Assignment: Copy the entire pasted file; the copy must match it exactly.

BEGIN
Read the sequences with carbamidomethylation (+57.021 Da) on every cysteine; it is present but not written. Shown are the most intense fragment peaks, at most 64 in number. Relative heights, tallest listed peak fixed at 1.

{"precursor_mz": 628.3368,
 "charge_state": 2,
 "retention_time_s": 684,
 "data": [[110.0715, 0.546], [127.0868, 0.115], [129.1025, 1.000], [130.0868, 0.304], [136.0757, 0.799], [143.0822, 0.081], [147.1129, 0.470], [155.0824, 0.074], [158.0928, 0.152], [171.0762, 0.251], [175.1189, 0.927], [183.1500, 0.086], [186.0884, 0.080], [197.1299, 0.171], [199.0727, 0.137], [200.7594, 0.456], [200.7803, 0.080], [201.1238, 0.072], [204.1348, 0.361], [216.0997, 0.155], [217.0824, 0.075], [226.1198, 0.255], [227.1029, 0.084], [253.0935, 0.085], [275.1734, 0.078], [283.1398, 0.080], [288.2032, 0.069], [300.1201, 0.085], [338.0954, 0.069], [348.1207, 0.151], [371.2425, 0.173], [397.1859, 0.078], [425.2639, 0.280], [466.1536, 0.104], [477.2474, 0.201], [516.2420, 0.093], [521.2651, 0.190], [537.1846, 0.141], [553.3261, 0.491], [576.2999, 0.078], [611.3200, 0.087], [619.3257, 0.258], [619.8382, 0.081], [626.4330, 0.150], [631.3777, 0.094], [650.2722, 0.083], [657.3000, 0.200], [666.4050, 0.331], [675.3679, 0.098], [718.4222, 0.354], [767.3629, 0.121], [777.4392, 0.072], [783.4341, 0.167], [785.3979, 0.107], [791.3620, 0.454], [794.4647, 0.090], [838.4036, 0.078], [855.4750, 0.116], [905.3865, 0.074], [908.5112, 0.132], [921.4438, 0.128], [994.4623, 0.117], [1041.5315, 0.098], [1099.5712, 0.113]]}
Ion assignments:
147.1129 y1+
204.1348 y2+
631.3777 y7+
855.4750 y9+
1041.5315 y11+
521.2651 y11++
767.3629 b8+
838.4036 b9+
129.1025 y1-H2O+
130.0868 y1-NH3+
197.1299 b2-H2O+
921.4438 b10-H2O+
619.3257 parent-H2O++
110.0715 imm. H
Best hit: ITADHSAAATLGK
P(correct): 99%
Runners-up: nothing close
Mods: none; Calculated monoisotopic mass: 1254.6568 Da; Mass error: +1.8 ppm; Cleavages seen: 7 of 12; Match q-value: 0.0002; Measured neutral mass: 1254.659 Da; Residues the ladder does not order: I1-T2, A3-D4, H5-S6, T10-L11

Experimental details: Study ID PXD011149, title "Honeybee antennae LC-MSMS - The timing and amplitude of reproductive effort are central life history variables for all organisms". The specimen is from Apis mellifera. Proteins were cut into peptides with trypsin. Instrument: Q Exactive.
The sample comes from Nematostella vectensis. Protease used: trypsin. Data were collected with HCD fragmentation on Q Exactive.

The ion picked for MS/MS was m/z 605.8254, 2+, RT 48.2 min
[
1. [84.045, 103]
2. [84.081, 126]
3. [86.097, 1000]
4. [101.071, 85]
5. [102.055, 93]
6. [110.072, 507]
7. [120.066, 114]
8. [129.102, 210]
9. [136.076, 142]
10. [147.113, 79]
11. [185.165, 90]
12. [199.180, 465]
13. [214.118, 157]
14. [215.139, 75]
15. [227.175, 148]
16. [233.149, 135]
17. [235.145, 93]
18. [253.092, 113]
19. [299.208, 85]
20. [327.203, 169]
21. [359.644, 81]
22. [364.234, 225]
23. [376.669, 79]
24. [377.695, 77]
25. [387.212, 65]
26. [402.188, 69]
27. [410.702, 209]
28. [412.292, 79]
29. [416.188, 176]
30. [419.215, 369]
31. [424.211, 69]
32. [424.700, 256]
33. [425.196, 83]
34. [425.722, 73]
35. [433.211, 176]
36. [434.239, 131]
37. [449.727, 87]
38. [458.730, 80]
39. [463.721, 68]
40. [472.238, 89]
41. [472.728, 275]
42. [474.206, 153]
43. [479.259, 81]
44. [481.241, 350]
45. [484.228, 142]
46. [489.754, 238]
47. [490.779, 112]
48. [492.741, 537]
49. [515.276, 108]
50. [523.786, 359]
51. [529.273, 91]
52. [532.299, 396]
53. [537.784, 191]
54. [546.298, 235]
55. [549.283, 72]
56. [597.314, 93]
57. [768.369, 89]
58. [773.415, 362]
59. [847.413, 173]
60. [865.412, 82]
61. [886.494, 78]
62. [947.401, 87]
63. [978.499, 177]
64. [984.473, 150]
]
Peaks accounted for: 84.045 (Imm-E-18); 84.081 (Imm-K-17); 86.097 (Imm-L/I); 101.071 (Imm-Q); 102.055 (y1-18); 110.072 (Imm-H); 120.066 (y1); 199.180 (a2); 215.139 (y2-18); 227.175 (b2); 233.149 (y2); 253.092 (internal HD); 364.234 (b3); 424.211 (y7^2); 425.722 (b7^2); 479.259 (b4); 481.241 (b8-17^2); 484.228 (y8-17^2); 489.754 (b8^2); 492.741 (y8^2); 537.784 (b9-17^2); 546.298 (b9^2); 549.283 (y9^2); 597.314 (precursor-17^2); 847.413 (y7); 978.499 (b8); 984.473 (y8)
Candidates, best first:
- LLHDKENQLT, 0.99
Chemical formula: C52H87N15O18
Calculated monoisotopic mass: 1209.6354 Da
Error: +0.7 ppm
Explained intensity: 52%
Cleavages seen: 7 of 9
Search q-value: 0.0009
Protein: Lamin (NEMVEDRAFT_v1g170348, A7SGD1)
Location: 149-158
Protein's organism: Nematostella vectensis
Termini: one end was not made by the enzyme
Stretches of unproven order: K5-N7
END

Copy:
Read the sequences with carbamidomethylation (+57.021 Da) on every cysteine; it is present but not written. Shown are the most intense fragment peaks, at most 64 in number. Relative heights, tallest listed peak fixed at 1.

{"precursor_mz": 628.3368,
 "charge_state": 2,
 "retention_time_s": 684,
 "data": [[110.0715, 0.546], [127.0868, 0.115], [129.1025, 1.000], [130.0868, 0.304], [136.0757, 0.799], [143.0822, 0.081], [147.1129, 0.470], [155.0824, 0.074], [158.0928, 0.152], [171.0762, 0.251], [175.1189, 0.927], [183.1500, 0.086], [186.0884, 0.080], [197.1299, 0.171], [199.0727, 0.137], [200.7594, 0.456], [200.7803, 0.080], [201.1238, 0.072], [204.1348, 0.361], [216.0997, 0.155], [217.0824, 0.075], [226.1198, 0.255], [227.1029, 0.084], [253.0935, 0.085], [275.1734, 0.078], [283.1398, 0.080], [288.2032, 0.069], [300.1201, 0.085], [338.0954, 0.069], [348.1207, 0.151], [371.2425, 0.173], [397.1859, 0.078], [425.2639, 0.280], [466.1536, 0.104], [477.2474, 0.201], [516.2420, 0.093], [521.2651, 0.190], [537.1846, 0.141], [553.3261, 0.491], [576.2999, 0.078], [611.3200, 0.087], [619.3257, 0.258], [619.8382, 0.081], [626.4330, 0.150], [631.3777, 0.094], [650.2722, 0.083], [657.3000, 0.200], [666.4050, 0.331], [675.3679, 0.098], [718.4222, 0.354], [767.3629, 0.121], [777.4392, 0.072], [783.4341, 0.167], [785.3979, 0.107], [791.3620, 0.454], [794.4647, 0.090], [838.4036, 0.078], [855.4750, 0.116], [905.3865, 0.074], [908.5112, 0.132], [921.4438, 0.128], [994.4623, 0.117], [1041.5315, 0.098], [1099.5712, 0.113]]}
Ion assignments:
147.1129 y1+
204.1348 y2+
631.3777 y7+
855.4750 y9+
1041.5315 y11+
521.2651 y11++
767.3629 b8+
838.4036 b9+
129.1025 y1-H2O+
130.0868 y1-NH3+
197.1299 b2-H2O+
921.4438 b10-H2O+
619.3257 parent-H2O++
110.0715 imm. H
Best hit: ITADHSAAATLGK
P(correct): 99%
Runners-up: nothing close
Mods: none; Calculated monoisotopic mass: 1254.6568 Da; Mass error: +1.8 ppm; Cleavages seen: 7 of 12; Match q-value: 0.0002; Measured neutral mass: 1254.659 Da; Residues the ladder does not order: I1-T2, A3-D4, H5-S6, T10-L11

Experimental details: Study ID PXD011149, title "Honeybee antennae LC-MSMS - The timing and amplitude of reproductive effort are central life history variables for all organisms". The specimen is from Apis mellifera. Proteins were cut into peptides with trypsin. Instrument: Q Exactive.
The sample comes from Nematostella vectensis. Protease used: trypsin. Data were collected with HCD fragmentation on Q Exactive.

The ion picked for MS/MS was m/z 605.8254, 2+, RT 48.2 min
[
1. [84.045, 103]
2. [84.081, 126]
3. [86.097, 1000]
4. [101.071, 85]
5. [102.055, 93]
6. [110.072, 507]
7. [120.066, 114]
8. [129.102, 210]
9. [136.076, 142]
10. [147.113, 79]
11. [185.165, 90]
12. [199.180, 465]
13. [214.118, 157]
14. [215.139, 75]
15. [227.175, 148]
16. [233.149, 135]
17. [235.145, 93]
18. [253.092, 113]
19. [299.208, 85]
20. [327.203, 169]
21. [359.644, 81]
22. [364.234, 225]
23. [376.669, 79]
24. [377.695, 77]
25. [387.212, 65]
26. [402.188, 69]
27. [410.702, 209]
28. [412.292, 79]
29. [416.188, 176]
30. [419.215, 369]
31. [424.211, 69]
32. [424.700, 256]
33. [425.196, 83]
34. [425.722, 73]
35. [433.211, 176]
36. [434.239, 131]
37. [449.727, 87]
38. [458.730, 80]
39. [463.721, 68]
40. [472.238, 89]
41. [472.728, 275]
42. [474.206, 153]
43. [479.259, 81]
44. [481.241, 350]
45. [484.228, 142]
46. [489.754, 238]
47. [490.779, 112]
48. [492.741, 537]
49. [515.276, 108]
50. [523.786, 359]
51. [529.273, 91]
52. [532.299, 396]
53. [537.784, 191]
54. [546.298, 235]
55. [549.283, 72]
56. [597.314, 93]
57. [768.369, 89]
58. [773.415, 362]
59. [847.413, 173]
60. [865.412, 82]
61. [886.494, 78]
62. [947.401, 87]
63. [978.499, 177]
64. [984.473, 150]
]
Peaks accounted for: 84.045 (Imm-E-18); 84.081 (Imm-K-17); 86.097 (Imm-L/I); 101.071 (Imm-Q); 102.055 (y1-18); 110.072 (Imm-H); 120.066 (y1); 199.180 (a2); 215.139 (y2-18); 227.175 (b2); 233.149 (y2); 253.092 (internal HD); 364.234 (b3); 424.211 (y7^2); 425.722 (b7^2); 479.259 (b4); 481.241 (b8-17^2); 484.228 (y8-17^2); 489.754 (b8^2); 492.741 (y8^2); 537.784 (b9-17^2); 546.298 (b9^2); 549.283 (y9^2); 597.314 (precursor-17^2); 847.413 (y7); 978.499 (b8); 984.473 (y8)
Candidates, best first:
- LLHDKENQLT, 0.99
Chemical formula: C52H87N15O18
Calculated monoisotopic mass: 1209.6354 Da
Error: +0.7 ppm
Explained intensity: 52%
Cleavages seen: 7 of 9
Search q-value: 0.0009
Protein: Lamin (NEMVEDRAFT_v1g170348, A7SGD1)
Location: 149-158
Protein's organism: Nematostella vectensis
Termini: one end was not made by the enzyme
Stretches of unproven order: K5-N7